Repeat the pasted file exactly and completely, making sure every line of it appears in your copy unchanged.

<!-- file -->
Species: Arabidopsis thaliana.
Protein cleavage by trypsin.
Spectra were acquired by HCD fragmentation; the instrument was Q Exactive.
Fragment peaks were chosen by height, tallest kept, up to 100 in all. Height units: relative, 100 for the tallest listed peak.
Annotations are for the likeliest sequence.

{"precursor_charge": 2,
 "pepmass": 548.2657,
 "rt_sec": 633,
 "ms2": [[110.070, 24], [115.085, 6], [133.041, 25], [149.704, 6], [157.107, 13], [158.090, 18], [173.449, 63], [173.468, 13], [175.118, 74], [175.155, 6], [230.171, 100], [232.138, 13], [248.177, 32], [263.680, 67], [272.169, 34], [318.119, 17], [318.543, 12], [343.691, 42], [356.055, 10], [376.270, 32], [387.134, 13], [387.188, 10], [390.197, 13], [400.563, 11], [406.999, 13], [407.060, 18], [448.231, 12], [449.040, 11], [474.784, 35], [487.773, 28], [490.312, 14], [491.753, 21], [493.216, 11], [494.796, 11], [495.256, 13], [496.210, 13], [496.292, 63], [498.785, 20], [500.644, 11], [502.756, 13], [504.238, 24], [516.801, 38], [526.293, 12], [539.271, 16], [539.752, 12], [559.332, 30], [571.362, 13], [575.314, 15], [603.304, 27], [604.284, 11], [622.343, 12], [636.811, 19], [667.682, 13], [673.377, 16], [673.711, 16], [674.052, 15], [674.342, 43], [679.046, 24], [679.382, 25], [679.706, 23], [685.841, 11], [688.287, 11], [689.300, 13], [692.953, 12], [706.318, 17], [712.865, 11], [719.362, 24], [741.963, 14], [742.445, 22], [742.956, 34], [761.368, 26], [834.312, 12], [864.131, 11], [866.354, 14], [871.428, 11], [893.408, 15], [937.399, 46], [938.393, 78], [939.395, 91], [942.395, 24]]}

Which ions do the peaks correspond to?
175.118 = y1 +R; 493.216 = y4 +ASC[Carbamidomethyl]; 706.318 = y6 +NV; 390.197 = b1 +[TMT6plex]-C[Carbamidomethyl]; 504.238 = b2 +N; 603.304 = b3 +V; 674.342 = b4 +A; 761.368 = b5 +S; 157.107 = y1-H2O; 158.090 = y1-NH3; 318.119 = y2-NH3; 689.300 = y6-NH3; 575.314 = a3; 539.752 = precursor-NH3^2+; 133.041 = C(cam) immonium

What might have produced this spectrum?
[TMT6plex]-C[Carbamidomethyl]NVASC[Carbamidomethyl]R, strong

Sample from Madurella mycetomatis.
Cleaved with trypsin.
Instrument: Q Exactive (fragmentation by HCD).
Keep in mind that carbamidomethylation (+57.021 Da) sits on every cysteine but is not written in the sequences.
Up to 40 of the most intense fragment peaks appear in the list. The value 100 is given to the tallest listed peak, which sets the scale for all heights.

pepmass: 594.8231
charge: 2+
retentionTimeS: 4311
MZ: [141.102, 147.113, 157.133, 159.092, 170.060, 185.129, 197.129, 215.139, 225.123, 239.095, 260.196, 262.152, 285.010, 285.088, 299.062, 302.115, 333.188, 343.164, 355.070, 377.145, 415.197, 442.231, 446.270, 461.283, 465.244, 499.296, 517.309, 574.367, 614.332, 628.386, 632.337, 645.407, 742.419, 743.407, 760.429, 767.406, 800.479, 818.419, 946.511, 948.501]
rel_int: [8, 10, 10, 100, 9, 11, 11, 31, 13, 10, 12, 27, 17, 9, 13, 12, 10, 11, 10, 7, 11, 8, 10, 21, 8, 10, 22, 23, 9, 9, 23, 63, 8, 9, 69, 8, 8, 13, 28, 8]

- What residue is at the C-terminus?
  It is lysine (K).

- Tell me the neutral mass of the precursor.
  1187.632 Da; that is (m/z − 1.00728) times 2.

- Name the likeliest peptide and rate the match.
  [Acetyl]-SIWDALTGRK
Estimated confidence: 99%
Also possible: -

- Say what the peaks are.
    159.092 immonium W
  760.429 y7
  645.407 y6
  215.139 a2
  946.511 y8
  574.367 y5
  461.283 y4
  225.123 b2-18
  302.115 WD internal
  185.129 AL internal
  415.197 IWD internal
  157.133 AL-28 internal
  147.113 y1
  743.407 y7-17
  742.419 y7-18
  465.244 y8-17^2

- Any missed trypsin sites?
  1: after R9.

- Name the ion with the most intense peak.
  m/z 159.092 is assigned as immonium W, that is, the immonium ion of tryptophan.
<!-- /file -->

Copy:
Species: Arabidopsis thaliana.
Protein cleavage by trypsin.
Spectra were acquired by HCD fragmentation; the instrument was Q Exactive.
Fragment peaks were chosen by height, tallest kept, up to 100 in all. Height units: relative, 100 for the tallest listed peak.
Annotations are for the likeliest sequence.

{"precursor_charge": 2,
 "pepmass": 548.2657,
 "rt_sec": 633,
 "ms2": [[110.070, 24], [115.085, 6], [133.041, 25], [149.704, 6], [157.107, 13], [158.090, 18], [173.449, 63], [173.468, 13], [175.118, 74], [175.155, 6], [230.171, 100], [232.138, 13], [248.177, 32], [263.680, 67], [272.169, 34], [318.119, 17], [318.543, 12], [343.691, 42], [356.055, 10], [376.270, 32], [387.134, 13], [387.188, 10], [390.197, 13], [400.563, 11], [406.999, 13], [407.060, 18], [448.231, 12], [449.040, 11], [474.784, 35], [487.773, 28], [490.312, 14], [491.753, 21], [493.216, 11], [494.796, 11], [495.256, 13], [496.210, 13], [496.292, 63], [498.785, 20], [500.644, 11], [502.756, 13], [504.238, 24], [516.801, 38], [526.293, 12], [539.271, 16], [539.752, 12], [559.332, 30], [571.362, 13], [575.314, 15], [603.304, 27], [604.284, 11], [622.343, 12], [636.811, 19], [667.682, 13], [673.377, 16], [673.711, 16], [674.052, 15], [674.342, 43], [679.046, 24], [679.382, 25], [679.706, 23], [685.841, 11], [688.287, 11], [689.300, 13], [692.953, 12], [706.318, 17], [712.865, 11], [719.362, 24], [741.963, 14], [742.445, 22], [742.956, 34], [761.368, 26], [834.312, 12], [864.131, 11], [866.354, 14], [871.428, 11], [893.408, 15], [937.399, 46], [938.393, 78], [939.395, 91], [942.395, 24]]}

Which ions do the peaks correspond to?
175.118 = y1 +R; 493.216 = y4 +ASC[Carbamidomethyl]; 706.318 = y6 +NV; 390.197 = b1 +[TMT6plex]-C[Carbamidomethyl]; 504.238 = b2 +N; 603.304 = b3 +V; 674.342 = b4 +A; 761.368 = b5 +S; 157.107 = y1-H2O; 158.090 = y1-NH3; 318.119 = y2-NH3; 689.300 = y6-NH3; 575.314 = a3; 539.752 = precursor-NH3^2+; 133.041 = C(cam) immonium

What might have produced this spectrum?
[TMT6plex]-C[Carbamidomethyl]NVASC[Carbamidomethyl]R, strong

Sample from Madurella mycetomatis.
Cleaved with trypsin.
Instrument: Q Exactive (fragmentation by HCD).
Keep in mind that carbamidomethylation (+57.021 Da) sits on every cysteine but is not written in the sequences.
Up to 40 of the most intense fragment peaks appear in the list. The value 100 is given to the tallest listed peak, which sets the scale for all heights.

pepmass: 594.8231
charge: 2+
retentionTimeS: 4311
MZ: [141.102, 147.113, 157.133, 159.092, 170.060, 185.129, 197.129, 215.139, 225.123, 239.095, 260.196, 262.152, 285.010, 285.088, 299.062, 302.115, 333.188, 343.164, 355.070, 377.145, 415.197, 442.231, 446.270, 461.283, 465.244, 499.296, 517.309, 574.367, 614.332, 628.386, 632.337, 645.407, 742.419, 743.407, 760.429, 767.406, 800.479, 818.419, 946.511, 948.501]
rel_int: [8, 10, 10, 100, 9, 11, 11, 31, 13, 10, 12, 27, 17, 9, 13, 12, 10, 11, 10, 7, 11, 8, 10, 21, 8, 10, 22, 23, 9, 9, 23, 63, 8, 9, 69, 8, 8, 13, 28, 8]

- What residue is at the C-terminus?
  It is lysine (K).

- Tell me the neutral mass of the precursor.
  1187.632 Da; that is (m/z − 1.00728) times 2.

- Name the likeliest peptide and rate the match.
  [Acetyl]-SIWDALTGRK
Estimated confidence: 99%
Also possible: -

- Say what the peaks are.
    159.092 immonium W
  760.429 y7
  645.407 y6
  215.139 a2
  946.511 y8
  574.367 y5
  461.283 y4
  225.123 b2-18
  302.115 WD internal
  185.129 AL internal
  415.197 IWD internal
  157.133 AL-28 internal
  147.113 y1
  743.407 y7-17
  742.419 y7-18
  465.244 y8-17^2

- Any missed trypsin sites?
  1: after R9.

- Name the ion with the most intense peak.
  m/z 159.092 is assigned as immonium W, that is, the immonium ion of tryptophan.